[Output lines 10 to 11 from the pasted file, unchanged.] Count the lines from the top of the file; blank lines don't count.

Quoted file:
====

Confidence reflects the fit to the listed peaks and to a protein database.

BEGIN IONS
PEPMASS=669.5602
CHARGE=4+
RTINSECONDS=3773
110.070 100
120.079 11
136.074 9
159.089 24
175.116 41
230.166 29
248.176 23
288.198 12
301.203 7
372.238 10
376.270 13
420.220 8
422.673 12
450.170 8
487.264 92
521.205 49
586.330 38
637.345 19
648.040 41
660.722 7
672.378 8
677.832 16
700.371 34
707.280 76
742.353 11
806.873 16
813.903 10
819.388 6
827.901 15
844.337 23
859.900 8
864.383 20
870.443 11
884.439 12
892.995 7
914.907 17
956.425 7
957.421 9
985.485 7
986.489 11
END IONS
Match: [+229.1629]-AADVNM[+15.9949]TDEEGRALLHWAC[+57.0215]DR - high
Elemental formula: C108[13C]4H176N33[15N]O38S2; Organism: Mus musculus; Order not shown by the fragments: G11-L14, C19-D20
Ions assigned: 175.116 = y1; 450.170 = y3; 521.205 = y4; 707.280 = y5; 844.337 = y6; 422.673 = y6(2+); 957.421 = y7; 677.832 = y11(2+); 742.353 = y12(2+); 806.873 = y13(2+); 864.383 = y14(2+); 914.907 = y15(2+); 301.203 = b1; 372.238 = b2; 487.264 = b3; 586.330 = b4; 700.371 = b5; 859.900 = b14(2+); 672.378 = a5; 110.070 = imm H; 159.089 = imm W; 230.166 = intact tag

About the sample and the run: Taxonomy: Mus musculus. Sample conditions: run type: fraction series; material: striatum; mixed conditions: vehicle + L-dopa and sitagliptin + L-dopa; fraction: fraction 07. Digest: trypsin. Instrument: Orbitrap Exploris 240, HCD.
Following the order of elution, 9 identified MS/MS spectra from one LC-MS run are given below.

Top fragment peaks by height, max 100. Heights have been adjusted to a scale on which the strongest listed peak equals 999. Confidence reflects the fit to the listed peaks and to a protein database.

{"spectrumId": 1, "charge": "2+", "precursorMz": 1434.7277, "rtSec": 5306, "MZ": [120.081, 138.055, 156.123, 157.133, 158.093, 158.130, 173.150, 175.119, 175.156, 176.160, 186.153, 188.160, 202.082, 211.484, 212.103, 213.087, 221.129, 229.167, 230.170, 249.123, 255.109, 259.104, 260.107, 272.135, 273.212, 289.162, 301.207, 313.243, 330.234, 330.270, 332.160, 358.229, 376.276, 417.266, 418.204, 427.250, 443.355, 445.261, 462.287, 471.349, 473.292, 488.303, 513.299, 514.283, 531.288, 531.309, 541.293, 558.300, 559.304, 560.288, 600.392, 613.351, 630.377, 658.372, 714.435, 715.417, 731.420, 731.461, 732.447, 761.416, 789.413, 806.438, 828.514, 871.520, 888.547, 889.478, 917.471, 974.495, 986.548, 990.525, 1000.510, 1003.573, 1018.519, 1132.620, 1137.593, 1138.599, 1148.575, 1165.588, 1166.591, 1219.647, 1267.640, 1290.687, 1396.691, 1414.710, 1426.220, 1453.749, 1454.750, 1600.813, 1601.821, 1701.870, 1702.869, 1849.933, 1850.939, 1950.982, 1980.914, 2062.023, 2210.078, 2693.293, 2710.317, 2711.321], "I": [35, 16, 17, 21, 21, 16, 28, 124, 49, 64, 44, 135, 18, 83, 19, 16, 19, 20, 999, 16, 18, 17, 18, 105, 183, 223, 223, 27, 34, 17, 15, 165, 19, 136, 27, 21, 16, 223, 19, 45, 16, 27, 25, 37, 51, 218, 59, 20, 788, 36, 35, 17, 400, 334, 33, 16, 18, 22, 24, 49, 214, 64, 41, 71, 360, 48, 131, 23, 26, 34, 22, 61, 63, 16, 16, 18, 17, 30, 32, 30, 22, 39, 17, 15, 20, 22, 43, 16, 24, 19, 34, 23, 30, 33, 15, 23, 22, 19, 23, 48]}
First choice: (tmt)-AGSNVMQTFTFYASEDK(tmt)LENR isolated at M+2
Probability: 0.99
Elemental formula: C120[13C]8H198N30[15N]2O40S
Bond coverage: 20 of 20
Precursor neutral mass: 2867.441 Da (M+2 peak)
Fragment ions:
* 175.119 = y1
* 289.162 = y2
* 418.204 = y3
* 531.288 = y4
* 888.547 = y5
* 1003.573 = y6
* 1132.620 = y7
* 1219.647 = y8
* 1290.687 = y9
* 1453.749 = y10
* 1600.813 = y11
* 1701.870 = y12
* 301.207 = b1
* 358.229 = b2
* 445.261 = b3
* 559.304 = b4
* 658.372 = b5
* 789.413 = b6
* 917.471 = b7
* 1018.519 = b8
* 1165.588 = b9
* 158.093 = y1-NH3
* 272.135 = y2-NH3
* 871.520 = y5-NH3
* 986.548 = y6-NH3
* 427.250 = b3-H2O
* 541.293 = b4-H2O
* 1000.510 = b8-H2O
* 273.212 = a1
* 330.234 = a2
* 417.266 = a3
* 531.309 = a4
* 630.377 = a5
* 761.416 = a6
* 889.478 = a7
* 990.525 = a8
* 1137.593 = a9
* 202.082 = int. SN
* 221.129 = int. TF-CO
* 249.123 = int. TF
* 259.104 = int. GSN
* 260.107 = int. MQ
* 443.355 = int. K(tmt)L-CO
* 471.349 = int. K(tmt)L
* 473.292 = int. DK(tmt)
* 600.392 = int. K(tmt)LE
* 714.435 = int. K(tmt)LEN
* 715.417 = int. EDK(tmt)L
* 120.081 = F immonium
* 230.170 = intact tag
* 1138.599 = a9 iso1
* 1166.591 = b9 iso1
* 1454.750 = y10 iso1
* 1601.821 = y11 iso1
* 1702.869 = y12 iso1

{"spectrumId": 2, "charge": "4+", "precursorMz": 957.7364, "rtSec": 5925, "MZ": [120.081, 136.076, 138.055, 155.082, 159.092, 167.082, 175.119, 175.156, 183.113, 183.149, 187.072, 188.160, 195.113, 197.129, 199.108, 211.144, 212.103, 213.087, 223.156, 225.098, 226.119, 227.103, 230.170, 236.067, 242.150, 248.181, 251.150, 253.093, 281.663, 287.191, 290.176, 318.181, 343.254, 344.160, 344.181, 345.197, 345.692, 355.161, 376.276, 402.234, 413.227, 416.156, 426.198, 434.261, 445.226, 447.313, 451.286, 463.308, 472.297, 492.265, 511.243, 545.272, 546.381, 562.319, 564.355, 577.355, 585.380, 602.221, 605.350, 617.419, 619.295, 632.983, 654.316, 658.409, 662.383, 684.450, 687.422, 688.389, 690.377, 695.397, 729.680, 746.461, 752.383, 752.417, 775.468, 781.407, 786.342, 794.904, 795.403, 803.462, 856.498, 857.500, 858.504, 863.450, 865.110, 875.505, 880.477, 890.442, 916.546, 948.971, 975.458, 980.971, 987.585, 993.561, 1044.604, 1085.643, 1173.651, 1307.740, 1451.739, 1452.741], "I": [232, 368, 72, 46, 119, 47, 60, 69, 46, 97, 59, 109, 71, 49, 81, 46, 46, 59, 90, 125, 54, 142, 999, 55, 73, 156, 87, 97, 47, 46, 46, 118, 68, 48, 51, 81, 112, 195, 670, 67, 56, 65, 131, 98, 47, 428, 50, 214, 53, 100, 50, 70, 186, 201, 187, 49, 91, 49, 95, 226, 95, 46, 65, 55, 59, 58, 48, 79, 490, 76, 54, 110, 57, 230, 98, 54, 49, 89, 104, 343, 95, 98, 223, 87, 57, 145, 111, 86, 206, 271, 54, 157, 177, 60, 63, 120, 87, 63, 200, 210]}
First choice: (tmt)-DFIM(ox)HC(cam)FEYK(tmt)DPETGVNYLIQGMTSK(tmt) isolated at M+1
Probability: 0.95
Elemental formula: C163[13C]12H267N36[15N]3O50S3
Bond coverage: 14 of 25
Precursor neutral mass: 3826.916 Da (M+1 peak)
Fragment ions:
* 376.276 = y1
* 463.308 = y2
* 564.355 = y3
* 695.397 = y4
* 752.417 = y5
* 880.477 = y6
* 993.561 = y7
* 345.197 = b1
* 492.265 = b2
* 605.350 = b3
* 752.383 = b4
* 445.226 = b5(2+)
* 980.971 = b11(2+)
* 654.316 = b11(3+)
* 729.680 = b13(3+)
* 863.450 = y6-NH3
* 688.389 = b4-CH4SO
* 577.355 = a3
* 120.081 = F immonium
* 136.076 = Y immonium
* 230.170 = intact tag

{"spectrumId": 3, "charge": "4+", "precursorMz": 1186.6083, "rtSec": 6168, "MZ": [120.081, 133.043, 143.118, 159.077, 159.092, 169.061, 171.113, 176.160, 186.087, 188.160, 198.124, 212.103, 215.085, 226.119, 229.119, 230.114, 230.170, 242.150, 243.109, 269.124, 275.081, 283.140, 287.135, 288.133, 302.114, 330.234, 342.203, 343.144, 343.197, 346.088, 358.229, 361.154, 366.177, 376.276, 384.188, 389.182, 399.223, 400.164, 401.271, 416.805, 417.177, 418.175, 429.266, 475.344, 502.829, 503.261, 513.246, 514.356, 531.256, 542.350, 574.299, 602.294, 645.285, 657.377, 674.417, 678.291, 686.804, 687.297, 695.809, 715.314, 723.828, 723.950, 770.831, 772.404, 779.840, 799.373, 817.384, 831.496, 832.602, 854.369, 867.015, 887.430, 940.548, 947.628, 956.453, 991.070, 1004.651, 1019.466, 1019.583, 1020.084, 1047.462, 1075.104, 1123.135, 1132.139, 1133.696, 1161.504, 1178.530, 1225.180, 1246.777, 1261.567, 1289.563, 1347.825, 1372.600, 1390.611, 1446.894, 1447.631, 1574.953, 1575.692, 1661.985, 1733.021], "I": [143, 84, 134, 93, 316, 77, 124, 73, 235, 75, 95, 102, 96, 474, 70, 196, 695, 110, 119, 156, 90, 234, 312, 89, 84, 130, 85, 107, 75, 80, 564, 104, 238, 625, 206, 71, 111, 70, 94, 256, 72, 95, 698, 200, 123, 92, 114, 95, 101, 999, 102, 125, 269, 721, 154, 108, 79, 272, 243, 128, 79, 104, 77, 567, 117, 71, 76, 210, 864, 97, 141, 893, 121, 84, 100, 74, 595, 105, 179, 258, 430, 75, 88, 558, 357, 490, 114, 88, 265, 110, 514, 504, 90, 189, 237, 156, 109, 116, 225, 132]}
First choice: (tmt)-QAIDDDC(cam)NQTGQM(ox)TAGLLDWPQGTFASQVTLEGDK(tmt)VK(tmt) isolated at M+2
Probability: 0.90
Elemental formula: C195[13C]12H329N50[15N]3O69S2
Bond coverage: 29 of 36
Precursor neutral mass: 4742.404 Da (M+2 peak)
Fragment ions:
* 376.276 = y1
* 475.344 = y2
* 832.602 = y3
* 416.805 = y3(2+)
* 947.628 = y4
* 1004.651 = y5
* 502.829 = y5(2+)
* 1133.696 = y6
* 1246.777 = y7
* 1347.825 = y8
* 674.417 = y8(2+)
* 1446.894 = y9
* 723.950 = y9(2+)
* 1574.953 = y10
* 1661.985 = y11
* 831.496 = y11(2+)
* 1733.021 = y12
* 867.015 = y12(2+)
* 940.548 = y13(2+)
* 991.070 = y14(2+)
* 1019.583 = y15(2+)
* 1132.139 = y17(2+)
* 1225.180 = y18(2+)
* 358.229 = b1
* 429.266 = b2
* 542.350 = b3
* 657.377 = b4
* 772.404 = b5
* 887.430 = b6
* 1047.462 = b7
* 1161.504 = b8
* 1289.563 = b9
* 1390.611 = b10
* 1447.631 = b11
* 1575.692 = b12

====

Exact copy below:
175.116 41
230.166 29